Undeniably, this is comfort food in a bowl. This method of scrambling eggs will keep them moist and light, nothing like those uninspiring dry, rubbery eggs. Taking the time to roast the tomatoes amplifies their sweetness, while a touch of basil-infused oil adds bright, fresh flavour.
1 cup (250 ml) long-grain brown rice
1/4 tsp (1 ml) salt, divided
1/2 cup (125 ml) packed fresh basil
1/4 cup (60 ml) + 1 tsp (5 ml) extra-virgin olive oil
2 cups (500 ml) cherry tomatoes
2 garlic cloves, chopped
6 large free-range eggs
3 tsp (15 ml) unsalted butter
3/4 cup (180 ml) shredded mozzarella
6 tsp (30 ml) finely chopped chives
1 cup (250 ml) cooked or canned black beans
2 cups (500 ml) baby spinach
Place rice and 1 1/2 cups (350 ml) water in medium saucepan. Bring to a boil, add 1/8 tsp (0.5 ml) salt, reduce heat to low and simmer covered until rice is tender, about 30 minutes. Remove from heat and let stand covered for 10 minutes. Fluff rice with fork.
Place basil, 1/4 cup (60 ml) oil, 6 tsp (30 ml) water and a pinch of salt in blender. Blend until smooth, wiping down sides of container as needed. Pour into fine-mesh sieve set over bowl and press down with spatula to extract as much oil as possible. Discard solids.
Preheat oven to 400 F (200 C). In large bowl, toss together 1/8 tsp (0.5 ml) salt, 1 tsp (5 ml) oil, tomatoes and garlic. Place on baking sheet and cook until softened and beginning to shrivel, about 12 minutes.
Break eggs into bowl. Melt butter in frying pan over medium heat. When butter foams, add unbeaten eggs to pan. Season with black pepper, then beat eggs continuously with wooden spoon, gently scraping cooked egg from the bottom of the pan as you go. Just before eggs are done, stir in cheese and chives.
Divide rice among bowls and top with an equal amount of beans, spinach, eggs and tomatoes. Drizzle basil oil over top.
Each serving contains: 1883 kilojoules; 19 g protein; 24 g total fat (7 g sat. fat, 0 g trans fat); 41 g total carbohydrates (3 g sugars, 5 g fibre); 313 mg sodium
source: "Rice Bowls", alive Australia #23, Autumn 2015
These Asian-inspired salmon burgers won’t leave you missing the beef < or > the bun. And keep this fruity and fiery salsa in mind the next time you want to jazz up grilled chicken or taco night. Serrano pepper or chile de arbol would be good swaps for bird’s eye pepper in the salsa. You can even mix some Sriracha sauce into the burgers to further punch up the meal. Skin deep Skinless fish is the only way to go for burgers. A helpful fishmonger will kindly skin fillets for you before purchase. As an alternative to salmon, you can also blend up skinless fillets of arctic char or rainbow trout.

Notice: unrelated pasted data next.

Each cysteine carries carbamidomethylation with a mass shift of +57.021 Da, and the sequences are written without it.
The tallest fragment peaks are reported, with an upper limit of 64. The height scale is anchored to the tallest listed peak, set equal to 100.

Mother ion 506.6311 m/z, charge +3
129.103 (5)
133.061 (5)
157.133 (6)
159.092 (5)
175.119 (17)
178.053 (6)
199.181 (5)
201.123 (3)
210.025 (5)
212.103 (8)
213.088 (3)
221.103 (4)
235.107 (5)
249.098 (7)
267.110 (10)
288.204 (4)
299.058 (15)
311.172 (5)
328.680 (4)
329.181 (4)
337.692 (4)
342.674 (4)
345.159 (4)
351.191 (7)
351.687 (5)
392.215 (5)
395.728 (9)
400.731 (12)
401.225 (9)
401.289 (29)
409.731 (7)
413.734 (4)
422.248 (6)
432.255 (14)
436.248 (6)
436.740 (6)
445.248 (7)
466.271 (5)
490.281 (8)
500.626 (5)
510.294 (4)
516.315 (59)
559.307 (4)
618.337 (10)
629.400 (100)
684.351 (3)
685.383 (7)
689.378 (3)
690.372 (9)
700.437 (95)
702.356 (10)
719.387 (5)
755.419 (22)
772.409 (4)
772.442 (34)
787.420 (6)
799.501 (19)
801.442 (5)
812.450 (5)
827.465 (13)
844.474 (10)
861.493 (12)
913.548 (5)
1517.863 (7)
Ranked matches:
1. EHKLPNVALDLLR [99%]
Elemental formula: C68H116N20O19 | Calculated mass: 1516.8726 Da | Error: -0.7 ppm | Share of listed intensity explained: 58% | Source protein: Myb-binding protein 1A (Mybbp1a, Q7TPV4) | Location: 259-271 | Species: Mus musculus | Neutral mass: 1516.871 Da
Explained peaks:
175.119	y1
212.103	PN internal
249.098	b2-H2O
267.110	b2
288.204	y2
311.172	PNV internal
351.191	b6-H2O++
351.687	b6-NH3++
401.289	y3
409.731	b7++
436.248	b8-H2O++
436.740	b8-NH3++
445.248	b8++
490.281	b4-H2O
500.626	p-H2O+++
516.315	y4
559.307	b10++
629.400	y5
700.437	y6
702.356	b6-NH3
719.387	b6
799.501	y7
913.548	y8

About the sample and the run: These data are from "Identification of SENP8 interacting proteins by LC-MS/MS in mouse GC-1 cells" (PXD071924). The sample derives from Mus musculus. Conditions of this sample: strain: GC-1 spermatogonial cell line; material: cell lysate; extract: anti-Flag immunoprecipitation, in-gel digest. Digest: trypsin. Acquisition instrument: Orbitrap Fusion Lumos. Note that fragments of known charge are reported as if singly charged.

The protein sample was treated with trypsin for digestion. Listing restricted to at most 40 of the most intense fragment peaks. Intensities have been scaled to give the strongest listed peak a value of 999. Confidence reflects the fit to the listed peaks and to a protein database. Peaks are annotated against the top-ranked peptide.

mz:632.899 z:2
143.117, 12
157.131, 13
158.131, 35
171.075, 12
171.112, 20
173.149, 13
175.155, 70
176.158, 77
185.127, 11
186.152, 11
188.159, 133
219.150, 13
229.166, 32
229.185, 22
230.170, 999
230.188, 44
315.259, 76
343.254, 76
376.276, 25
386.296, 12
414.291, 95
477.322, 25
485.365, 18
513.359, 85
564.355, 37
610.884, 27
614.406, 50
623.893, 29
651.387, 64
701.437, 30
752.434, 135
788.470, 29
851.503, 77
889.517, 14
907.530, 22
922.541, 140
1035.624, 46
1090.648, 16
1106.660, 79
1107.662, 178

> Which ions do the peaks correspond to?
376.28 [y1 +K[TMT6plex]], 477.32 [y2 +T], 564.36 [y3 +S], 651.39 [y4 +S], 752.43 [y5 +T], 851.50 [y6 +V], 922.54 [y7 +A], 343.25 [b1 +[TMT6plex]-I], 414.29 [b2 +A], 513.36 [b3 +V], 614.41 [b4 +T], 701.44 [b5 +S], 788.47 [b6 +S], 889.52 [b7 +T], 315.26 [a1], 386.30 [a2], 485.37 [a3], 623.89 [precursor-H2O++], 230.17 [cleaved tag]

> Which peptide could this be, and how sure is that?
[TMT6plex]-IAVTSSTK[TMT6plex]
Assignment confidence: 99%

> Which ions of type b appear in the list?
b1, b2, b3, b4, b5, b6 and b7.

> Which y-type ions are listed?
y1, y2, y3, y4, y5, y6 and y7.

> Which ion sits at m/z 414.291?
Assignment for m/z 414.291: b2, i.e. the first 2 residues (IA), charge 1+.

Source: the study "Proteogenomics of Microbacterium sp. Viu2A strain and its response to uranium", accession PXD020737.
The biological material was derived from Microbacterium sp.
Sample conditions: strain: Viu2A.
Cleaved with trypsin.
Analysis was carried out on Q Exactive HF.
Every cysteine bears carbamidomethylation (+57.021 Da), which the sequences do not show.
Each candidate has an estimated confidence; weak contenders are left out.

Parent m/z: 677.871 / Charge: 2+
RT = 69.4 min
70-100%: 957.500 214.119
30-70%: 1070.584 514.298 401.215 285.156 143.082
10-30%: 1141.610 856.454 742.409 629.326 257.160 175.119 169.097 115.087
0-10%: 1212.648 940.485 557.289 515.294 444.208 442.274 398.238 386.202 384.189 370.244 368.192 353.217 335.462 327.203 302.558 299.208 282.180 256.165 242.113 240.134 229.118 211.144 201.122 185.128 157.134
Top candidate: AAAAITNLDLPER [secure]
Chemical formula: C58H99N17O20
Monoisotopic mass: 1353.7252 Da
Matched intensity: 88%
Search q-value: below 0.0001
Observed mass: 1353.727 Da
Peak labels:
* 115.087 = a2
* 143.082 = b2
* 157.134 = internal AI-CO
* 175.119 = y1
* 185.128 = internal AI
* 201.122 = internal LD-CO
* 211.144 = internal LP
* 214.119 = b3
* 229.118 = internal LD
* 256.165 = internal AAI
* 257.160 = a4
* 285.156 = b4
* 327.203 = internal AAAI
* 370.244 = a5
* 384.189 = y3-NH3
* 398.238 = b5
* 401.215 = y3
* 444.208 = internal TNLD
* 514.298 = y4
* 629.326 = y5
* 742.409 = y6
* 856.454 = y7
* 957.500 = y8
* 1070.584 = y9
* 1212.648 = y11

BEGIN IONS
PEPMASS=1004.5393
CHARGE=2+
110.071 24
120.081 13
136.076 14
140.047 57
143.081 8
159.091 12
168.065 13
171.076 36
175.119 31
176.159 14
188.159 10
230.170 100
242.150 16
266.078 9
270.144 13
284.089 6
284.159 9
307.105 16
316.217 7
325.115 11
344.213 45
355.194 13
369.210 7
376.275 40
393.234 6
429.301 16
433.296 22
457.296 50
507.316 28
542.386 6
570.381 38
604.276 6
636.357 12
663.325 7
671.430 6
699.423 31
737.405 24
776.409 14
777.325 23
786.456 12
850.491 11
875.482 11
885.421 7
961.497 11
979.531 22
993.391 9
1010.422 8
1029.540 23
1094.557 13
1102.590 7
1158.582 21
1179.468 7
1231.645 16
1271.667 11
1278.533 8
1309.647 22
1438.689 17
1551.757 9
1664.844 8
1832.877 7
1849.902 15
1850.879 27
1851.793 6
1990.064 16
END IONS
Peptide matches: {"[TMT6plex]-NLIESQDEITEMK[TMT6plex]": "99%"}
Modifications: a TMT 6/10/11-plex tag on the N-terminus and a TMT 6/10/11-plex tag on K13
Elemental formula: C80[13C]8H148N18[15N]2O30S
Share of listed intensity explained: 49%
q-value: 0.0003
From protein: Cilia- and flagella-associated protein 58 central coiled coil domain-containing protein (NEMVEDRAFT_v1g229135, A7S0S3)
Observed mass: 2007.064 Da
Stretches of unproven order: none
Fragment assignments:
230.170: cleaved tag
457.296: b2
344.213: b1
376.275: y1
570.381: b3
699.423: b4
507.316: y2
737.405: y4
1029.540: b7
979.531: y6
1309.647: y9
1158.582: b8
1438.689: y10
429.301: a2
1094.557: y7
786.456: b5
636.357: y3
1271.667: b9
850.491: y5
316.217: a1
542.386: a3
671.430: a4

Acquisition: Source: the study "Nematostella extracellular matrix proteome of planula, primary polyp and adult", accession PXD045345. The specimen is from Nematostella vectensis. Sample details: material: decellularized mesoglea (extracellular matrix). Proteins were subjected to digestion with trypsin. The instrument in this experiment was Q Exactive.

These whimsical weeknight quesadillas offer a great excuse to break out the long-forgotten waffle iron. The smoky, tangy pepper sauce is the perfect sidekick for this dish, but it’s also wonderful when tossed with pasta, stuffed into sandwiches, and slathered on burgers. TIP : When assembling quesadillas, keep fillings centred 1/2 in (1.25 cm) from the edge of the tortilla so they don’t spill over. TIP : Chipotle chiles are dried, smoked jalapenos. Adobo is a slightly sweet red sauce. Put them together in a can and they become a versatile pantry staple to add deep smoky heat to sauces, dips, marinades, and soups. No waffle iron? Then make these quesadillas using this skillet method. Place 1 tortilla in skillet, preferably cast iron, and cook over medium heat until dark spots appear and bottom is crispy, about 1 1/2 minutes. Turn over and cook until crispy and darkened on the other side. Remove tortilla from skillet and replace with another tortilla. Cook until darkened and crispy on one side, flip, and top with stuffing ingredients. Place crispy tortilla on top, press down gently, cover pan, and cook for 1 minute, or until cheese has melted.
This Mexican-Mediterranean hybrid dish gleans its tempered kick from parched ancho chilies, the dried form of poblano peppers known for their smoky quality and sweet to moderate heat. It’s a fantastic saucy, and comforting, appetizer or meal on its own. Serve with crusty bread to sop up every last bit of the red sauce, or spoon over cooked grain. Chili choices Experiment with different dried Mexican chili peppers in your dishes. Instead of ancho, other options, each with different heat levels and flavour nuances, include pasilla, guajillo, or morita. Look for them in Latin markets and some supermarkets. For leftover lovers Because the flavours in this dish only deepen with resting time, it’s a definite candidate for serving as leftovers; simply reheat in the oven or microwave. Cheezy choices If possible, compare labels and look for lower-sodium feta options. A ball of fresh mozzarella or bocconcini are great alternatives, or try a block of medium-firm tofu and substitute agave syrup in place of the honey for a vegan-friendly dish.
A good option for both backyard barbecues and healthy snacking, this creamy dip benefits from a little spicy crunch, courtesy of quick-pickled peppers. If you want your dip to have a smoky edge, blend in a chipotle-flavoured salsa. Or forgo the salsa and, instead, blend in a couple tablespoons of tomato paste and a single canned chipotle chili pepper. Extras of the pickled peppers are an exciting topping for burgers, sandwiches, and tacos. TIP : When using prepared chili pepper products such as bottled salsas, examine the ingredient list for items you really don’t want or need, namely sugar and high amounts of sodium.